Tailwind, often referred to as Tailwind CSS is “a set of low-level, reusable utility classes that can be used like building blocks to create virtually any design we can imagine. This utility-first framework covers the most important CSS properties” (Gerchev, 2022). In other worlds, Tailwind has a ton of predefined CSS classes, styles, components and designs that make development easier.
Many different companies use Tailwind CSS including Starbucks, Netflix and Github (Wolstenholme, 2019).
Tailwind Labs are the creators of the Tailwind ecosystem. In this ecosystem is the core product, Tailwind CSS. There is a vscode plugin to go with Tailwind CSS called Tailwind CSS intellisense to assist with development.
Tailwind labs have also created an icon set called Heroicons, which are open source and are used in their UI components. Last but not least, Tailwind labs have also written a book called “Refactoring UI” that discusses designing a visually pleasing UI and more.
There are also 3rd party UI systems that use Tailwind CSS but are not created by tailwind labs. One of the most prominent systems is called Daisy UI.
Now that we’ve covered the overview of tailwind and its ecosystem, how does it actually work? What does it look like to use Tailwind CSS code?
In most cases, you don’t need to write your own CSS classes to style your components, because tailwind has already created them for you. This is a huge time saver.
Here is an example. In the first line of code, three different classes, with uniform naming conventions have been added to make the red box. These are all predefined classes already created in tailwind. The second line of code uses the exact same styles, with the exception of making the box blue instead of red, but does not use the tailwind utility classes.
In most cases the styles on the second line would have to be added to a class put in a CSS file and then that class could be added to the div. With tailwind, you never have to go to the CSS file to create the classes because they are already there! If you want to create custom CSS classes, you can still do that, but in most cases, there is no need to, which makes this easy and efficient.
Additionally, when coding, you can use the Tailwind CSS IntelliSense plugin to make the process easier to understand.
Knowing that tailwind has already created classes for almost anything you need to do and almost any style you need to apply raises a question:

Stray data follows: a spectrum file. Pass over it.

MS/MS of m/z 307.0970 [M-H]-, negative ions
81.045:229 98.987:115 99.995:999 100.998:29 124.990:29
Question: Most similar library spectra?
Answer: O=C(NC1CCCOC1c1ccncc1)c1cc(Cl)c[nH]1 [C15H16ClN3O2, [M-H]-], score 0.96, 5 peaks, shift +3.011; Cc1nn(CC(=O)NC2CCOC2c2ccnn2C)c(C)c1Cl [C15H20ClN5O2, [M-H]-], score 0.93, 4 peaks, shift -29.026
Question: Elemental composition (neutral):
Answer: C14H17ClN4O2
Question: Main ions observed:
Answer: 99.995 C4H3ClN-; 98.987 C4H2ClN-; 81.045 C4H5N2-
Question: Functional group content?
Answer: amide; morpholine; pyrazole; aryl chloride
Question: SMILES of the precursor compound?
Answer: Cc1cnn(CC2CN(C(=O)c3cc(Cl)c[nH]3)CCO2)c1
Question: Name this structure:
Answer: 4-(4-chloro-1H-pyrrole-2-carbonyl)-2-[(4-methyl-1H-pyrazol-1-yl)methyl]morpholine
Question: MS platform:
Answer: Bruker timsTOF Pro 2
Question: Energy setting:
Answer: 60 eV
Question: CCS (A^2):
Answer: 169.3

Aren’t there going to be a ton of CSS classes created that will never end up being used?
The answer is yes, but this won’t be a problem.
When you are coding, you have access to all of the possible tailwind utility classes, but tailwind is smart, and it will scan your code and create a production CSS file that only contains the classes you are using, and gets rid of the classes you aren’t, making your CSS file much smaller in production.
Here is a complaint that some have about Tailwind. From the Medium article: “Why Your Friends Can’t Shut Up About TailwindCSS — And Why They Never Will” by Jorge Zreik he writes:
“...one of the biggest criticisms of Tailwind, is the fact that Tailwind styles are NOT reusable.
Whereas with traditional CSS you can combine all the styles for a heading, including size, font color, etc, in a single class, in Tailwind you have to write them all out individually” (Zreik, 2022).
In the previous example, the code for the red box div was pretty simple. But, once you add more styles to the div, there are suddenly way more classes and the code doesn’t feel as simple anymore. With traditional CSS, you could just combine all of these styles into a single class.
This issue isn’t the end of the world because it is still faster and easier to make the div using Tailwind styles as opposed to making them on their own, but the code is less readable now.
The real problem arises when making a second or third red box. Now 10+ classes from the box have to be copied to duplicate it. After a while, this is going to get pretty annoying.
From the Medium article: “Why Your Friends Can’t Shut Up About TailwindCSS — And Why They Never Will” by Jorge Zreik he writes:
“Basically, you can make your styling reusable by making your components reusable. This is what you should be doing anyway now that many people are building with tools like React where modularizing functionality is already the norm.